Chapter 6 poses the following question: Is progress being made in building a knowledge base of SOTL useful faculty across the country? The chapter outlines characteristics of ‘useful’ knowledge representation, and notes the promising nature of electronic outlets. The authors note that the process of building a knowledge base on SOTL is in its early stages.

Finally, chapter 7 poses five general recommendations for future action (excerpted directly from the text):

  • Establish more and better occasions to talk about learning.
  • Students need to be a part of the discussion about learning.
  • Recognize teaching as substantive, intellectual work.
  • Push forward with new genres and forms to document the work of teaching and learning.
  • Build and maintain the infrastructure needed to make pedagogical work of high quality available and accessible to all.

This book is an excellent primer for someone who wants an accessible introduction to the scholarship of teaching and learning. A more advanced student of SOTL would be advised to make use of the extensive footnotes in each chapter that direct the reader to details about empirical, theoretical, and application activity.

Huber, Mary Taylor. 1999. “Disciplinary Styles in the Scholarship of Teaching: Reflections on the Carnegie Academy for the Scholarship of Teaching and Learning ” (Unpublished conference paper. Available at the website of the Carnegie Foundation for the Advancement of Teaching). An important essay for its focus on disciplinary orientations. “Disciplinary styles empower the scholarship of teaching not only by giving scholars a ready-made way to imagine and present their work, but also by giving shape to the problems they choose and the methods they use.” Huber also recognizes some limits of the disciplinary focus: “One’s own disciplinary style may give direction to one’s own work in this new area, but it can also limit one’s appreciation of other people’s work.” And she looks ahead: “One of the big questions now is whether scholars of teaching and learning can fascinate their disciplinary colleagues as much as they fascinate those from other disciplines working in the same vein.”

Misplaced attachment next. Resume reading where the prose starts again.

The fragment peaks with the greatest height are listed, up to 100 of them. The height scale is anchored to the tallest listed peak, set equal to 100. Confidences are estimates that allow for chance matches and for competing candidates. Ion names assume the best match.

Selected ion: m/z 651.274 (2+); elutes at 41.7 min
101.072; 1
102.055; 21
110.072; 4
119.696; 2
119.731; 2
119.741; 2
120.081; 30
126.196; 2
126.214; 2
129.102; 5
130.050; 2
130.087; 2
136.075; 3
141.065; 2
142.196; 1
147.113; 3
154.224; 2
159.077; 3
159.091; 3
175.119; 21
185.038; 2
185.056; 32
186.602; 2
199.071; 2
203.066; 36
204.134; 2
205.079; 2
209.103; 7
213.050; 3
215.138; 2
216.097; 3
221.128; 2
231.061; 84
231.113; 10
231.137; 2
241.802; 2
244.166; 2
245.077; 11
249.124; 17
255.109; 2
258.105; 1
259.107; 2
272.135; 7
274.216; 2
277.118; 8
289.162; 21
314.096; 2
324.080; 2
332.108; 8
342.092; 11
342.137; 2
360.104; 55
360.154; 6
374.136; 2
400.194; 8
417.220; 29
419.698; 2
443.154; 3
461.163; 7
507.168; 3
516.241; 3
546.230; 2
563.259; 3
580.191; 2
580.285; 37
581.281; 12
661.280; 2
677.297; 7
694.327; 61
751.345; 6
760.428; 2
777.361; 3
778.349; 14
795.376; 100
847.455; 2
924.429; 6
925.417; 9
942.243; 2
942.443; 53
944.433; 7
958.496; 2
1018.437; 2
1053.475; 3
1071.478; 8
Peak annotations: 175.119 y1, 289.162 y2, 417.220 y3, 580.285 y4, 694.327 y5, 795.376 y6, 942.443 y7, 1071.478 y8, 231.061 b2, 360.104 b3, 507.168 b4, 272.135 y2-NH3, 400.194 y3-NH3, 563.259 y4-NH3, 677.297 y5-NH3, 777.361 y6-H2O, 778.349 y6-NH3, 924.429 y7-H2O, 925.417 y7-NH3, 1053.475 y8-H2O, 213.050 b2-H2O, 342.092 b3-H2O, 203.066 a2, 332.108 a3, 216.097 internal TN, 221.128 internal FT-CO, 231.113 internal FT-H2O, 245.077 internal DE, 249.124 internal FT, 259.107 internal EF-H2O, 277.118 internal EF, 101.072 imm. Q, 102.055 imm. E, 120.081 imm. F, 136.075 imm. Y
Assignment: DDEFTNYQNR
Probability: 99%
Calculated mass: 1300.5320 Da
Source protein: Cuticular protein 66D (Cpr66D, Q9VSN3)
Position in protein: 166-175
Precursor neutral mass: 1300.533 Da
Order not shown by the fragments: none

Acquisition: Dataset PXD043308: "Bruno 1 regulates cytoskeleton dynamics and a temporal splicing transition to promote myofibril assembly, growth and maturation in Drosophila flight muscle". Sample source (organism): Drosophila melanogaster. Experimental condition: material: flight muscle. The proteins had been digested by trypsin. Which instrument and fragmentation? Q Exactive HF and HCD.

Kameen, Paul. 2000. Writing/Teaching: Essays Toward a Rhetoric of Pedagogy (Pittsburgh, PA: University of Pittsburgh Press). One half of the book consists of essays by members—teachers and students—of a graduate seminar on race and gender. The essays are composed in different forms and focus on the process of teaching in the context of recent theoretical developments in scholarship (e.g., cultural studies). The second half of the book offers, in contrast, an inquiry into Plato as a way to understand today’s dilemmas of the classroom. Kameen probes his own “teacherly identity” and the institutional circumstances that shape his “position” as a professor.

Klein, Julie Thompson. (1996). Crossing boundaries: Knowledge, disciplinarities, and interdisciplinarities. Charlottesville, VA: University Press of Virginia.

In this book, Julie Thompson Klein, an expert on interdisciplinary, the disciplines, and the nature of knowledge, takes an in-depth look at what she refers to as “boundary work.” She considers boundary crossing to be not just a peripheral concern, but as central as boundary formation and maintenance to the production and organization of knowledge (p. 2). Klein asserts that the act of cultivating a relationship between “bounding and hybridity” (p. 57) is central to all interdisciplinary processes.

The first three chapters of the text are theoretically rich and intellectually challenging. In the first half of the text, the reader will find one of the book’s greatest contributions – Klein’s in-depth critique of the rhetoric and practice of interdisciplinarity. She highlights complexities that force the reader to question (and potentially reaffirm) his or her own conception of the meaning and practice of interdisciplinary.

First, Klein cautions against oversimplifying the concept of interdisciplinarity and disagrees with the common assertion that life, by definition, is interdisciplinary. She notes that during “bridge building” (p. 10) or other boundary work, there is often no critical reflection upon the problem of interest, the epistemological assumptions, or logic of the intellectual traditions involved in the collaboration. She suggests that for true interdisciplinary thinking and activity to occur, there needs to be fundamental restructuring of the assumptions that are part of the individual disciplines engaged in the work. At the same time, she emphasizes that the disciplines are not “neat” (p. 55) and easy to define; she recognizes that the complex nature of the disciplines makes understanding the nature of interdisciplinary activity even more complex.